Without education, success is impossible

David Busch

Abdullah al-Bayati, a professor at Mustansiriya University in Iraq, meandered slowly into Prime Minister Nuri Kamal al-Maliki’s office, with his bloodied and torn clothes dragging on the ground and his untreated wounds on his face screaming calls of help. The next day the university was closed in Iraq.

Young students at International Islamic University walked to the university’s cafeteria to settle their hunger and give them fuel for further study. Suddenly there was an earth-shattering blast. Four were dead and 18 others were wounded. Following the attack, the university was closed in Pakistan.

Mustansiriya University is one of the most prestigious universities in Iraq, but since the beginning of the U.S. invasion it has been run and controlled by a military gang called the Student League. If the Student League doesn’t like their grades, they beat their professors, even kill them at times. Al-Bayati is just one case. If the Student League doesn’t approve of the curriculum, administrators are attacked. If other students disagree with the gang, the students themselves become targets.

Since 2007, The New York Times reported bombings at the institution have killed or injured more than 335 students and staff members. A 12-foot-high blast wall has been built, making the university look more like a prison.

Islamic International University in Pakistan enrolls students from all over the world and stands out as a true ivory tower in a region ravaged by war and misunderstandings. With the growing Pakistani Military forces building in Waziristan and the drone attacks by the U.S., this university, sadly, has become a target of the Taliban and al-Qaida.

Although college may be tough to afford with rising tuition costs, as Kent State students we know that our lives are not at risk by studying Nietzsche or economics. Suicide bombings and military gangs are unfathomable here at Kent State. But for students at Islamic International University and Mustansiriya University, it is a reality that they must face every day; a reality that puts their college education – their broader understandings and connections to the world – at risk.

My college education has enabled me to study Ibn Battuta and Nana Asma’u. I’ve learned about the expansive Islamic empire of the Middle Ages that stretched from the Philippines to Northern Africa and Spain. I’ve learned about the glorious intellectualism that pervaded in Baghdad during this time. I’ve learned about the Ottoman Empire that defended itself against European imperialism for centuries. However, I have also learned about the Armenian Genocide, Saddam’s greed and the struggle of women within Islam. My education has given me a realistic view of the Arab world: the pains, the glories and the complexity.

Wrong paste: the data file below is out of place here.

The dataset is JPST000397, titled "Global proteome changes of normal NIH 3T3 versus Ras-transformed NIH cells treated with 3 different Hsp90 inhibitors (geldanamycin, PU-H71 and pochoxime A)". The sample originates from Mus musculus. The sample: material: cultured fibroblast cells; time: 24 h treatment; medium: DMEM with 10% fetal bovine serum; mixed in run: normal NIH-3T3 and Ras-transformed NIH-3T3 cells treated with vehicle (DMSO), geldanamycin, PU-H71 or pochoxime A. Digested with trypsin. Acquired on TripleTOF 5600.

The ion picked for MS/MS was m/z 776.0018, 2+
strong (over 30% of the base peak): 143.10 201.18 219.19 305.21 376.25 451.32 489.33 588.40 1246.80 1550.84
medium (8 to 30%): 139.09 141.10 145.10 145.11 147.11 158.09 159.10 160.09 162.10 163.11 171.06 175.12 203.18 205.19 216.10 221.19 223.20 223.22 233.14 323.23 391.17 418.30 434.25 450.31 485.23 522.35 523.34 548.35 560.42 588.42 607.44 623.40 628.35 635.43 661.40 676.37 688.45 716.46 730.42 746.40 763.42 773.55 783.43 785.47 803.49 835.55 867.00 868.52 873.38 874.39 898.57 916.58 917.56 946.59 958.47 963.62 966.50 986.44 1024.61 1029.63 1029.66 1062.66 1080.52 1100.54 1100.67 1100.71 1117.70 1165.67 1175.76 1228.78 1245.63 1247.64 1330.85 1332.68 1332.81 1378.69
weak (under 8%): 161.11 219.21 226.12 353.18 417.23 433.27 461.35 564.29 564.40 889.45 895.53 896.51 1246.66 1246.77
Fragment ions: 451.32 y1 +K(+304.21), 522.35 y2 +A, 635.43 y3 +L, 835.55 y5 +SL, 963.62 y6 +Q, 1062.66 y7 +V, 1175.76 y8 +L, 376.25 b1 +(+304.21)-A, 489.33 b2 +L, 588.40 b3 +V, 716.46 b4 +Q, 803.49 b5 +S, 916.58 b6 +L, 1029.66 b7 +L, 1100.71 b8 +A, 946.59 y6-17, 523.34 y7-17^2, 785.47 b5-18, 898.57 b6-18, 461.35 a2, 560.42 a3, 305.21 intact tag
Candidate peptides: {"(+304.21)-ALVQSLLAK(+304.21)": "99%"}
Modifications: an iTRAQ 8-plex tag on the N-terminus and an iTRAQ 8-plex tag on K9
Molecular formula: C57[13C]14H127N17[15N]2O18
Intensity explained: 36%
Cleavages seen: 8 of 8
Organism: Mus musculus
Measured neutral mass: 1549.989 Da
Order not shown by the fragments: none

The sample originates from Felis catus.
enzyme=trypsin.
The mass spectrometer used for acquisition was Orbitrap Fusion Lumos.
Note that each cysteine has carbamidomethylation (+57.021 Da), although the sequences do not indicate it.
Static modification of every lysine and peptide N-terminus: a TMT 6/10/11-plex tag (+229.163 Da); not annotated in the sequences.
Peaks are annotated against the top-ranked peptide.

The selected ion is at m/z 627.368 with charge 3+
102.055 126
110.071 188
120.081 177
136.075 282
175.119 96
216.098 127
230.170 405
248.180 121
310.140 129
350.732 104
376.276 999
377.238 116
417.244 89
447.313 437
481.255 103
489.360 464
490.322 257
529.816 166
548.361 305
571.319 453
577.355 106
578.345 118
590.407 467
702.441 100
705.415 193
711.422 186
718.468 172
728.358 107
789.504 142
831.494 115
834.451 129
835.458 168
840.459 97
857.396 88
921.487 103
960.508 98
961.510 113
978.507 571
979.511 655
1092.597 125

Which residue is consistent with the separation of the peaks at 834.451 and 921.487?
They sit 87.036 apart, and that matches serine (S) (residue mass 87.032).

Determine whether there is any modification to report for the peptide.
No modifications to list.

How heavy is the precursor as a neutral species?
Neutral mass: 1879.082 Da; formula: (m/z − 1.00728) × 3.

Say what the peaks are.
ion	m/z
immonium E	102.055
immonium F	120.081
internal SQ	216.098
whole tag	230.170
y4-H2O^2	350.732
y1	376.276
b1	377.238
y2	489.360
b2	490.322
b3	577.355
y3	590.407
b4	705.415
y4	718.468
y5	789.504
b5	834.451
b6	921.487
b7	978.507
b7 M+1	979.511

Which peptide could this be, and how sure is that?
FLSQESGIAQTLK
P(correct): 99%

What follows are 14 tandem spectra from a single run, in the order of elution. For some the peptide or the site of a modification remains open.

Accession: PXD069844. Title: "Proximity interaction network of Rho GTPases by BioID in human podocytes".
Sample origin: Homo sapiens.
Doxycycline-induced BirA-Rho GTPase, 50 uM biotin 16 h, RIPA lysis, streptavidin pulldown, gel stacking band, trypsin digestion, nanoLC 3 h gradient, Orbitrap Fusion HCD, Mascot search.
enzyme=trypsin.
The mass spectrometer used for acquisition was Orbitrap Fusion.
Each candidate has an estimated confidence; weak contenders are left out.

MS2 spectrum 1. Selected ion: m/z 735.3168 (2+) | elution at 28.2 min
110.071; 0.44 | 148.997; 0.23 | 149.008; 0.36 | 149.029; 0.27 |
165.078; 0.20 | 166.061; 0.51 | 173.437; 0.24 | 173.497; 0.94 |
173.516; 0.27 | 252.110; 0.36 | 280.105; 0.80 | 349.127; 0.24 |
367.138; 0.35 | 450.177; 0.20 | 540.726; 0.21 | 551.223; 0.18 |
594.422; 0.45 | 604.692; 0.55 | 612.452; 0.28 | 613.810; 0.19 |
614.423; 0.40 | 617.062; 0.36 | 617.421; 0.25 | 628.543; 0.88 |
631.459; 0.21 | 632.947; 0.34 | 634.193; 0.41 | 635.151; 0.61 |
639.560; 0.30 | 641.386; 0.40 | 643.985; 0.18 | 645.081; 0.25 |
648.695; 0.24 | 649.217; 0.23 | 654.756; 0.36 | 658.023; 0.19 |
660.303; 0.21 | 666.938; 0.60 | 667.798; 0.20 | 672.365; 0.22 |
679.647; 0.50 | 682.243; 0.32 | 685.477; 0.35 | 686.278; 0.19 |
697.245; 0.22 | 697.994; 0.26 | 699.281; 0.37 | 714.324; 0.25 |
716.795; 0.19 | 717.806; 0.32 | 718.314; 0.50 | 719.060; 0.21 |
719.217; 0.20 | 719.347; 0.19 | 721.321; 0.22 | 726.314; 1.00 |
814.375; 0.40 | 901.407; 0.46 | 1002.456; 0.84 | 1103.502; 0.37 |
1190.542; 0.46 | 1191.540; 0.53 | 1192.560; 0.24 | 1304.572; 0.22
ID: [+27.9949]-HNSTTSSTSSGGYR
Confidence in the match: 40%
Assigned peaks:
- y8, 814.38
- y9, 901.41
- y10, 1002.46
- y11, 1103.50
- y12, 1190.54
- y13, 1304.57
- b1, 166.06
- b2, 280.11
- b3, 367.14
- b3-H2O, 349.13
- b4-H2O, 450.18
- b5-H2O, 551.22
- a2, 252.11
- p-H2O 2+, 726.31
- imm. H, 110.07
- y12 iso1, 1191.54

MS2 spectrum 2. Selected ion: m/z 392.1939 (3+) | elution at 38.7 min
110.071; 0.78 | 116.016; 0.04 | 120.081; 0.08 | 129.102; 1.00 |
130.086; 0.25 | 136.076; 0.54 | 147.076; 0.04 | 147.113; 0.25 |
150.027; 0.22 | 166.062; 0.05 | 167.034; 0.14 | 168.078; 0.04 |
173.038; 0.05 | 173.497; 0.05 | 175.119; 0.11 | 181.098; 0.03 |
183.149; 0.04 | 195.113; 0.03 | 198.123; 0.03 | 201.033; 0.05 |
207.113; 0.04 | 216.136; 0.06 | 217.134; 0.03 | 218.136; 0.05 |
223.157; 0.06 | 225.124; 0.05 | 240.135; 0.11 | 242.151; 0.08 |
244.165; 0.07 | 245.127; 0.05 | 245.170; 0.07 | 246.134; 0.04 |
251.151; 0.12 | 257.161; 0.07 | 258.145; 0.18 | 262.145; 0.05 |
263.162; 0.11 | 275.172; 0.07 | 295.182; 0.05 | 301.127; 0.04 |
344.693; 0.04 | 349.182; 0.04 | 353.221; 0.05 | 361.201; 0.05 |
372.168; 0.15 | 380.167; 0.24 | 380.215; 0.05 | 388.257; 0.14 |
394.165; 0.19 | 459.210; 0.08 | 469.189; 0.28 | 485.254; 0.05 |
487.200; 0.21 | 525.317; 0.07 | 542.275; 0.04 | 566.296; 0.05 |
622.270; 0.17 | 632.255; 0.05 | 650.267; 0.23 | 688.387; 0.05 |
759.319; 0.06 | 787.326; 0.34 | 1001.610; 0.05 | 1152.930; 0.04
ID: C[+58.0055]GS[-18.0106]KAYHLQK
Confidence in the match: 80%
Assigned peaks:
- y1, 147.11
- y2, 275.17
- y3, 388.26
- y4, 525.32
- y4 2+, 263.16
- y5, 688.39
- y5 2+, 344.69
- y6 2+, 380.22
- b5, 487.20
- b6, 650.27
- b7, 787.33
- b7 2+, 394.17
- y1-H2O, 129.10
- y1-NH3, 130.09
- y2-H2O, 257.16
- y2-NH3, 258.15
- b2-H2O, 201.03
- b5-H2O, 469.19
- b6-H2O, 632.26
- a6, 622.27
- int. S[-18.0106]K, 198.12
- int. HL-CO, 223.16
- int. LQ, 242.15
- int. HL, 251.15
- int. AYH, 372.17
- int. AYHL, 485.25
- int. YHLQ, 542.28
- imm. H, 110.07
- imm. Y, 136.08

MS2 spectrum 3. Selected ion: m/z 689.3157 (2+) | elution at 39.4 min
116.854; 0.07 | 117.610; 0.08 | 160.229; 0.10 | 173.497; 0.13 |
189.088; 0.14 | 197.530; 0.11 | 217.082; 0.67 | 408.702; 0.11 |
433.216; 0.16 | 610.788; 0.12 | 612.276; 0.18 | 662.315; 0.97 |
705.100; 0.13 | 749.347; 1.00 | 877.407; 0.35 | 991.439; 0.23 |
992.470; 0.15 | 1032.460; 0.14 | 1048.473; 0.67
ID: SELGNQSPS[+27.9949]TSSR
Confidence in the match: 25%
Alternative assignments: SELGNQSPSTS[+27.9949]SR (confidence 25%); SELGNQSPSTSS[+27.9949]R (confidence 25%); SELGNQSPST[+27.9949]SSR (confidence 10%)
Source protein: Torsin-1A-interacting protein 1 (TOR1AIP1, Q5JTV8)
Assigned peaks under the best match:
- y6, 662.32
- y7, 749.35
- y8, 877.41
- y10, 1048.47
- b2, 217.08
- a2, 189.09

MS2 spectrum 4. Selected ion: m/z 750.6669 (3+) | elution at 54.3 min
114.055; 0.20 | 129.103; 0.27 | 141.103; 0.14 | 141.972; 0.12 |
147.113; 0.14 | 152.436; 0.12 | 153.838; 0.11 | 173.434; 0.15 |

Students at Islamic International University and Mustansiriya University have the opportunity to study Thomas Jefferson, Benjamin Franklin and the founding of the U.S. Constitution; the opportunity to study Thomas Paine, Dr. Martin Luther King Jr. and Malcolm X and understand the hidden rebellious spirit of America.

However, they also have the opportunity to study America’s treatment of the Native Americans, the tragedy of Hiroshima and Nagasaki and the extensive death toll of Filipino civilians in the U.S. offensive in the Philippines at the end of World War II.

Education will offer these students a realistic understanding of the American identity and spirit: filled with good-hearted intentions but imperfect and full of mistakes.

Education opens up doors and makes connections across ethnicities and religions. Education crosses national borders. Education empowers us to question authority intelligently and collectively. Education is power, more powerful than a build up of troops and weapons.

This education is not safe in Pakistan. This education is not safe in Iraq. And without education, without an educated populace that demands equality, democracy and understanding, no military gain or political handshake will make a lasting difference. ?

David Busch is a junior history and psychology major and a columnist for the Daily Kent Stater. Contact him at [email protected]